Looks Like “Snowflake” Doesn’t Really Mean “Unique And Special” — They Only Come In 35 Different Shapes

Remember that “snowflake” quote from Fight Club?

“Listen up, maggots. You are not special. You are not a beautiful or unique snowflake. You’re the same decaying organic matter as everything else.”

Turns out, it’s redundant! Is it weird that that’s really satisfying to me?

Our popular usage of “snowflake” to sarcastically mean “unique” must come to an end. It turns out that snowflakes don’t form in an infinite variety of shapes, because the physical world has rules by which in usually abides. According to Andy Brunning of the chemistry blog Compound Interest, crystallography shows us that snowflakes form in 35 shapes, which is ?-35 shapes away from an infinite variety.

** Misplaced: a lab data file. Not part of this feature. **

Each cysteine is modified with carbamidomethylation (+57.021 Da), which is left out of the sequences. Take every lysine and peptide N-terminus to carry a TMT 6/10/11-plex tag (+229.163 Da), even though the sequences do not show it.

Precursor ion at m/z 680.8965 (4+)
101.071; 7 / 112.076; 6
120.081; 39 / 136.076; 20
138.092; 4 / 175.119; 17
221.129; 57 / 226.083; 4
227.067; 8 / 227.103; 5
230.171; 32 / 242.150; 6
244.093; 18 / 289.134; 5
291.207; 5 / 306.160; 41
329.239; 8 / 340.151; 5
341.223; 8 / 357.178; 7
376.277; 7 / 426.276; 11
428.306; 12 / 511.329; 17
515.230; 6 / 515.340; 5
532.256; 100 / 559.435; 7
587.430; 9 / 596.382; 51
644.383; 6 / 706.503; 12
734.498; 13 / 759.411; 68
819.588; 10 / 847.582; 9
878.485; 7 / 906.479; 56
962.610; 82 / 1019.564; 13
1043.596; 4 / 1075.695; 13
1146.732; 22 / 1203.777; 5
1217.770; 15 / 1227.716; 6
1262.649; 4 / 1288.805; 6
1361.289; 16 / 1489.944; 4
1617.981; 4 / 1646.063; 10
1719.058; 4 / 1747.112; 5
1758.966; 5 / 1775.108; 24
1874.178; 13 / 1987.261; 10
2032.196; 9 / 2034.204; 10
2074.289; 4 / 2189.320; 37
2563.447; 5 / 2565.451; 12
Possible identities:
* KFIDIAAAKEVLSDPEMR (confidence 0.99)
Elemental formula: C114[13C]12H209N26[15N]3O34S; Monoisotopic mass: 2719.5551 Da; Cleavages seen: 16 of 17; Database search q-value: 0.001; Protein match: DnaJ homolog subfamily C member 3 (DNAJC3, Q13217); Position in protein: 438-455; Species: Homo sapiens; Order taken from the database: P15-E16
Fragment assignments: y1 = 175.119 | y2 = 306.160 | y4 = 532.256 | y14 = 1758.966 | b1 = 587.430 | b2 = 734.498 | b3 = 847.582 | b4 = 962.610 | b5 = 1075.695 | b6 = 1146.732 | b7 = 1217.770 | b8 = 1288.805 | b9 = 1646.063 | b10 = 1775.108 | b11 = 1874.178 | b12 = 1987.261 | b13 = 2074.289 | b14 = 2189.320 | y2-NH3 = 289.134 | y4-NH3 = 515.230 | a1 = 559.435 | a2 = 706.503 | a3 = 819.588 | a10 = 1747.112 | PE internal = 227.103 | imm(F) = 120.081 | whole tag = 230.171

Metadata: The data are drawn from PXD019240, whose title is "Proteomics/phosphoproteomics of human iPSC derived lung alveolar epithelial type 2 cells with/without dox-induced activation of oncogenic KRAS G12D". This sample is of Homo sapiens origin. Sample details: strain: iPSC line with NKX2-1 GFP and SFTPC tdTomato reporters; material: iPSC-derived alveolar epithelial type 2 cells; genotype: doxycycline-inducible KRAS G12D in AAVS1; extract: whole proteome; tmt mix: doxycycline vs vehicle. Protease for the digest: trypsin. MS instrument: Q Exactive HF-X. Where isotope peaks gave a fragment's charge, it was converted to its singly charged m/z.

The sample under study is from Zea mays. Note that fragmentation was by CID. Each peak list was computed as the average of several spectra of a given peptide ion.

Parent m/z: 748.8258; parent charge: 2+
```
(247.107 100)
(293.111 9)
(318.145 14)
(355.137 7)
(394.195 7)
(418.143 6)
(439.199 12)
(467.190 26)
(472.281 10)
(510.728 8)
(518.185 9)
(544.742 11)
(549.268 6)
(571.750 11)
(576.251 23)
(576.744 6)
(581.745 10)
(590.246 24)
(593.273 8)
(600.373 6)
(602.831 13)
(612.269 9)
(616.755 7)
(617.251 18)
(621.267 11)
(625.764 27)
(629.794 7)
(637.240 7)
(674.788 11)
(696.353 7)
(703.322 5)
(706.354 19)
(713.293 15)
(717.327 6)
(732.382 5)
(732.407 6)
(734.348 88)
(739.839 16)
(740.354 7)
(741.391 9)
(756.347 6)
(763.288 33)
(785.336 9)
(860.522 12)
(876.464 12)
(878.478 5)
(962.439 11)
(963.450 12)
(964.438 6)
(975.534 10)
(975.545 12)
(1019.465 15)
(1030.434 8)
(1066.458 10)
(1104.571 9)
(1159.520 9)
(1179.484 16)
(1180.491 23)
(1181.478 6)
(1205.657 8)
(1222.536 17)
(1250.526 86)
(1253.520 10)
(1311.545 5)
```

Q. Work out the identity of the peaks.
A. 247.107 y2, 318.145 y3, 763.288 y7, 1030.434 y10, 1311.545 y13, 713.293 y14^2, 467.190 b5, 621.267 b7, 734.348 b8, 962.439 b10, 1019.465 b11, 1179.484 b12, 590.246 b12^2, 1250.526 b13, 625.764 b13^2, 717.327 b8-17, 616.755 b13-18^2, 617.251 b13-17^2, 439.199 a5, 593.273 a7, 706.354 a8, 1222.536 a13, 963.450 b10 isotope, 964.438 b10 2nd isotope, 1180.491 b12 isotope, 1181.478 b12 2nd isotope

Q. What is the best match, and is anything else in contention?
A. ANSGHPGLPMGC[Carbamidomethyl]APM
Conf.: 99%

The infographic Brunning designed for Compound Interest explaining crystal formation demonstrates the shapes of 39 different kinds of water-based precipitation, 35 of which are snowflakes. Granted, those 39 categories of crystals have 121 different subtypes, but ?-121 really isn’t that much less than ?-35, in the grand scheme of things.

I guess we’ll have to change our lexicon a little bit – if you feel inclined to call someone a snowflake, make sure you mean that they’re beautiful, but really not all that unique.

Check out the infographic for more details, and check out Compound Interest for more beautiful chemistry explainers.

 

[h/t Smithsonian Mag]

[Compound Interest]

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